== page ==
The owner of a popular coarse fishery has been found guilty of stocking fish into his lakes without consent from the Environment Agency.
Roy O’Malley of Three Oaks Farm, Furzeley Corner, Waterlooville, Hants pleaded guilty by post to the charge and was convicted on January 17 at Portsmouth Magistrates Court. He was fined £400 and ordered to pay £80 costs.
The court heard how Environment Agency Fishery Officers visited Mr O’Malley after seeing a fishing report in a local newspaper.
Mr O’Malley admitted to the Officers that he had recently put 100 barbel into his fishery, even though he had previously been warned that it was a criminal offence under fisheries legislation to do so without written consent from the Agency.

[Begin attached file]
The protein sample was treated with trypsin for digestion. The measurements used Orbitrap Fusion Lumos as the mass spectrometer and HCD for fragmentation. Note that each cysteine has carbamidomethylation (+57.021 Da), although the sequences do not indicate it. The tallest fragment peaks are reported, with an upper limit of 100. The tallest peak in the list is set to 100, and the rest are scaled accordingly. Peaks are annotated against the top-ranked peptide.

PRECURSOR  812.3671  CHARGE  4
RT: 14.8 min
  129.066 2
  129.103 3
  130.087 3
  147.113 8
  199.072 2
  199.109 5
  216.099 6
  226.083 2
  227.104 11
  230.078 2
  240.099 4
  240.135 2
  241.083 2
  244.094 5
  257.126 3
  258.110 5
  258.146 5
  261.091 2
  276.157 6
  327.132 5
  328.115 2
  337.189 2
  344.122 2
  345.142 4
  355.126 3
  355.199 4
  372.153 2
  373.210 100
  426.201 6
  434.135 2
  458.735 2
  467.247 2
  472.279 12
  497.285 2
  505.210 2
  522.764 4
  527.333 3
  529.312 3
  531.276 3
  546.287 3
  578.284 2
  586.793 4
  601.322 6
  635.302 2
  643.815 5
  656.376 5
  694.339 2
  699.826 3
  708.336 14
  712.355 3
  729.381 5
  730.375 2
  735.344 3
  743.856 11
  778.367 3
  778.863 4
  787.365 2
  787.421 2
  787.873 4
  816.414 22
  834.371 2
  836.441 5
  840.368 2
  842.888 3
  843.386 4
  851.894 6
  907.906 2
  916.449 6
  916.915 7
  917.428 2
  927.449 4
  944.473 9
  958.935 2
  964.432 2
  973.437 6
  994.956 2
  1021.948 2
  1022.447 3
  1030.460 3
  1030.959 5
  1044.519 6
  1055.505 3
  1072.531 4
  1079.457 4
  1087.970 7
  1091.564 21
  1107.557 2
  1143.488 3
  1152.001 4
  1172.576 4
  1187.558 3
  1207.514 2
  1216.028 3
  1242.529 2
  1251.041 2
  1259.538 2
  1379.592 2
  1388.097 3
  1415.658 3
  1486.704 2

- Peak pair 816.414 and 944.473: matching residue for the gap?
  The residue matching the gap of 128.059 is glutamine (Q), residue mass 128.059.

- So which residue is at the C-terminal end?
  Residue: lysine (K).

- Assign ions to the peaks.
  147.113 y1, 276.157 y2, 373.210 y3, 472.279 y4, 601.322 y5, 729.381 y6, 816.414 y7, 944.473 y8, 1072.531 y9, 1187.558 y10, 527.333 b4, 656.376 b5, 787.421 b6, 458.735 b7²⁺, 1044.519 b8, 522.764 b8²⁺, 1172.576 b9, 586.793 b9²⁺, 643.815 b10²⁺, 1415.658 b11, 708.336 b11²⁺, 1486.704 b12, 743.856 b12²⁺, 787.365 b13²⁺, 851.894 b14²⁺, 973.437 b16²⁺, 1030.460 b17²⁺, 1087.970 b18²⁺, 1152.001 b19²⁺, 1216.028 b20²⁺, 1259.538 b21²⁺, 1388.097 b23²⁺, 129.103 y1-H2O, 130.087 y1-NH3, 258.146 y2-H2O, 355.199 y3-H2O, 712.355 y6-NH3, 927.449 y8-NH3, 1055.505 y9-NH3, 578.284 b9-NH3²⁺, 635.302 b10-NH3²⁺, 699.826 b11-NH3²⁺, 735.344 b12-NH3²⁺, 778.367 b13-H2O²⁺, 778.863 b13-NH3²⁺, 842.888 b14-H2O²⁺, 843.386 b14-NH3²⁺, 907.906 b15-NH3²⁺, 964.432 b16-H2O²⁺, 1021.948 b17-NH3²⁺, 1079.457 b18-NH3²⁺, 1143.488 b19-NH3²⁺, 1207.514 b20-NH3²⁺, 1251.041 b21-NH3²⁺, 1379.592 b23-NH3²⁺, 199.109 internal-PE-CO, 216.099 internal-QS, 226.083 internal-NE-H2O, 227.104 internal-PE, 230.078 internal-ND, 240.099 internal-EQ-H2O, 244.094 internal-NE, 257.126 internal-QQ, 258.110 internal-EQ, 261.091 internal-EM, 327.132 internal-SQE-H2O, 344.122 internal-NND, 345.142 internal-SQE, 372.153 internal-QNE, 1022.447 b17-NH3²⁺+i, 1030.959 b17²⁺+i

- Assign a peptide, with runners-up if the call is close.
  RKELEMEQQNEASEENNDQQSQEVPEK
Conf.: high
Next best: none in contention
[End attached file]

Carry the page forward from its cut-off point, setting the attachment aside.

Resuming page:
Following the case, Water Bailiff Dominic Longley said: “The Environment Agency puts a great deal of effort into regulating fish removals and introductions so that the spread of fish disease is reduced and fish are not put into unsuitable habitats.
“In the wild, barbel are exclusively a river species and we only allow them to be put into still waters which are suitable for them to thrive. Had Mr O’Malley applied, he would not have obtained consent to put these fish into Three Oaks, which is small and already heavily stocked.
“The law is crystal clear – before introducing fish to inland waters you must first obtain written consent from the Environment Agency,” he added.